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Byrne, J.-P.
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Watkins, A.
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Sukumar, P.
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Hood, K.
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Nichol, A.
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Gobat, N., Butler, C.C., Mollison, J., Francis, N.A., Gal, M., Harris, V., Webb, S.A.R., Byrne, J.-P., Watkins, A., Sukumar, P., Hood, K. and Nichol, A. (2019) What the public think about participation in medical research during an influenza pandemic: an international cross-sectional survey. Public Health, 177, 80-94. (doi:10.1016/j.puhe.2019.07.005).

Record type: Article

Abstract

Objectives: The public and patients are primary contributors and beneficiaries of pandemic-relevant clinical research. However, their views on research participation during a pandemic have not been systematically studied. We aimed to understand public views regarding participation in clinical research during a hypothetical influenza pandemic.

Study design This is an international cross-sectional survey.

Methods: We surveyed the views of nationally representative samples of people in Belgium, Poland, Spain, Ireland, the United Kingdom, Canada, Australia and New Zealand, using a scenario-based instrument during the 2017 regional influenza season. Descriptive and regression analyses were conducted.

Results: Of the 6804 respondents, 5572 (81.8 thought pandemic-relevant research was important, and 5089 (74.8 thought ?special rules? should be applied to make this research feasible. The respondents indicated willingness to take part in lower risk (4715, 69.3 and higher risk (3585, 52.7 primary care and lower risk (4780, 70.3 and higher risk (4113, 60.4 intensive care unit (ICU) study scenarios. For primary care studies, most (3972, 58.4 participants preferred standard enrolment procedures such as prospective written informed consent, but 2327 (34.2 thought simplified procedures would be acceptable. For ICU studies, 2800 (41.2 preferred deferred consent, and 2623 (38.6 preferred prospective third-party consent. Greater knowledge about pandemics, trust in a health professional, trust in the government, therapeutic misconception and having had ICU experience as a patient or carer predicted increased willingness to participate in pandemic-relevant research.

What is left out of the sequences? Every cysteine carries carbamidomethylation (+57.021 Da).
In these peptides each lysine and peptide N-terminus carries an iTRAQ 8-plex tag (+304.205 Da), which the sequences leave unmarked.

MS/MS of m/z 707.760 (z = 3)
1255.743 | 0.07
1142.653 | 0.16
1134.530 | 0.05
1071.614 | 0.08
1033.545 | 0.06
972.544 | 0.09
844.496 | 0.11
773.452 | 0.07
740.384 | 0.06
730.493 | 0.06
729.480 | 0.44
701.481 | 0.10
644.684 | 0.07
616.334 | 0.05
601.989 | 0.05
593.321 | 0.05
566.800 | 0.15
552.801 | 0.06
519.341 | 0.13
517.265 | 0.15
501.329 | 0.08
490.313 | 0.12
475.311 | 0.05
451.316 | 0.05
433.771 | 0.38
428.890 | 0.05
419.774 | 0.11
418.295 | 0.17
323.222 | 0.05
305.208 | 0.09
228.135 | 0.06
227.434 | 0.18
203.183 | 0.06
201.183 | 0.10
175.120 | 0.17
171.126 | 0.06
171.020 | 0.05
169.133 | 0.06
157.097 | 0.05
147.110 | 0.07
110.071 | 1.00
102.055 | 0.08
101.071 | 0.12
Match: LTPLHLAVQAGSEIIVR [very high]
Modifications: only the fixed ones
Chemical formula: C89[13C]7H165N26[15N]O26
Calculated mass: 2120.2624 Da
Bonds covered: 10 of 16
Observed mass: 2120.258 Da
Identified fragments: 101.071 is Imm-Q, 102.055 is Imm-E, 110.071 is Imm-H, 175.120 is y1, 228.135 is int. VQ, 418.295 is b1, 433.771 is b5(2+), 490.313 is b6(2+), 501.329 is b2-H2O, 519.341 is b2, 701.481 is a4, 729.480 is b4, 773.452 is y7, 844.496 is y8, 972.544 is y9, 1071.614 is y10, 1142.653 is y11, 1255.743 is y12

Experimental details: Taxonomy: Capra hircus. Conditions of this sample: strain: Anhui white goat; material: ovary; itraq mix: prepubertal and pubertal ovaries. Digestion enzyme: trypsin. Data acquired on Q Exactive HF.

Conclusions: Our study indicates current public support for pandemic-relevant clinical research. Tailored information and initiatives to advance research literacy and maintain trust are required to support pandemic-relevant research participation and engagement.

This record has no associated files available for download.

More information

Accepted/In Press date: 2 July 2019
e-pub ahead of print date: 23 September 2019
Published date: 1 December 2019

Identifiers

Local EPrints ID: 436313
URI: http://eprints.soton.ac.uk/id/eprint/436313
PURE UUID: d258ab8d-beb8-4319-ac6a-f66dd1007b4c
ORCID for N.A. Francis: ORCID iD orcid.org/0000-0001-8939-7312

Catalogue record

Date deposited: 06 Dec 2019 17:30
Last modified: 26 Nov 2021 03:20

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Contributors

Author: N. Gobat
Author: C.C. Butler
Author: J. Mollison
Author: N.A. Francis ORCID iD
Author: M. Gal
Author: V. Harris
Author: S.A.R. Webb
Author: J.-P. Byrne
Author: A. Watkins
Author: P. Sukumar
Author: K. Hood
Author: A. Nichol